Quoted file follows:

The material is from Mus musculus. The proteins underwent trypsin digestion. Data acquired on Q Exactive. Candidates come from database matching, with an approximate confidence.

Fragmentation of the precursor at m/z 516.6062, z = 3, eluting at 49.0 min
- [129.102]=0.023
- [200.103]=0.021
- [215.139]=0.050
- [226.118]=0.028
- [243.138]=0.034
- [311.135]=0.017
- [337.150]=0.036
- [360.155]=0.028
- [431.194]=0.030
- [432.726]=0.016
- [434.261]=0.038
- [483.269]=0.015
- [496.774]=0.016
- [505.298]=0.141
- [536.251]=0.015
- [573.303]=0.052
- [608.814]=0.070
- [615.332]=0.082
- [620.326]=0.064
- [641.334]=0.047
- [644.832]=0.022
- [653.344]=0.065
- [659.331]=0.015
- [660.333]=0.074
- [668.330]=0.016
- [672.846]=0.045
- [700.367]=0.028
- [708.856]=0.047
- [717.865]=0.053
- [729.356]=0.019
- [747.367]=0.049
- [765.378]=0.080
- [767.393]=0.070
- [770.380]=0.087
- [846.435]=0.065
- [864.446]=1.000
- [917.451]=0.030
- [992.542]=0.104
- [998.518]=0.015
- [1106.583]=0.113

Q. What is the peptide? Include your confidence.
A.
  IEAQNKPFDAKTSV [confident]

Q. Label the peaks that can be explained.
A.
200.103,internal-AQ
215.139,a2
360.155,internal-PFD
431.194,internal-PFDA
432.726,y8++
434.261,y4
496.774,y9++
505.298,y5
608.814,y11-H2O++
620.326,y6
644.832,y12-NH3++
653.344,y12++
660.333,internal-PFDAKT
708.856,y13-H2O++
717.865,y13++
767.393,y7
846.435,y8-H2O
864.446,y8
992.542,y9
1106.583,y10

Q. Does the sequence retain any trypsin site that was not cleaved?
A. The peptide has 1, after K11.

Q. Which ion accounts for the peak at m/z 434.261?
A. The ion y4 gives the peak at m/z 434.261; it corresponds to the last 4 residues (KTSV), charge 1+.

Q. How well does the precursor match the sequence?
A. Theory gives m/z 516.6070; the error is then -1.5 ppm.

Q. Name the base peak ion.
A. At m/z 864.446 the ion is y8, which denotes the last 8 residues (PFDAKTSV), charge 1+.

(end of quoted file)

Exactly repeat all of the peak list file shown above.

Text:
The material is from Mus musculus. The proteins underwent trypsin digestion. Data acquired on Q Exactive. Candidates come from database matching, with an approximate confidence.

Fragmentation of the precursor at m/z 516.6062, z = 3, eluting at 49.0 min
- [129.102]=0.023
- [200.103]=0.021
- [215.139]=0.050
- [226.118]=0.028
- [243.138]=0.034
- [311.135]=0.017
- [337.150]=0.036
- [360.155]=0.028
- [431.194]=0.030
- [432.726]=0.016
- [434.261]=0.038
- [483.269]=0.015
- [496.774]=0.016
- [505.298]=0.141
- [536.251]=0.015
- [573.303]=0.052
- [608.814]=0.070
- [615.332]=0.082
- [620.326]=0.064
- [641.334]=0.047
- [644.832]=0.022
- [653.344]=0.065
- [659.331]=0.015
- [660.333]=0.074
- [668.330]=0.016
- [672.846]=0.045
- [700.367]=0.028
- [708.856]=0.047
- [717.865]=0.053
- [729.356]=0.019
- [747.367]=0.049
- [765.378]=0.080
- [767.393]=0.070
- [770.380]=0.087
- [846.435]=0.065
- [864.446]=1.000
- [917.451]=0.030
- [992.542]=0.104
- [998.518]=0.015
- [1106.583]=0.113

Q. What is the peptide? Include your confidence.
A.
  IEAQNKPFDAKTSV [confident]

Q. Label the peaks that can be explained.
A.
200.103,internal-AQ
215.139,a2
360.155,internal-PFD
431.194,internal-PFDA
432.726,y8++
434.261,y4
496.774,y9++
505.298,y5
608.814,y11-H2O++
620.326,y6
644.832,y12-NH3++
653.344,y12++
660.333,internal-PFDAKT
708.856,y13-H2O++
717.865,y13++
767.393,y7
846.435,y8-H2O
864.446,y8
992.542,y9
1106.583,y10

Q. Does the sequence retain any trypsin site that was not cleaved?
A. The peptide has 1, after K11.

Q. Which ion accounts for the peak at m/z 434.261?
A. The ion y4 gives the peak at m/z 434.261; it corresponds to the last 4 residues (KTSV), charge 1+.

Q. How well does the precursor match the sequence?
A. Theory gives m/z 516.6070; the error is then -1.5 ppm.

Q. Name the base peak ion.
A. At m/z 864.446 the ion is y8, which denotes the last 8 residues (PFDAKTSV), charge 1+.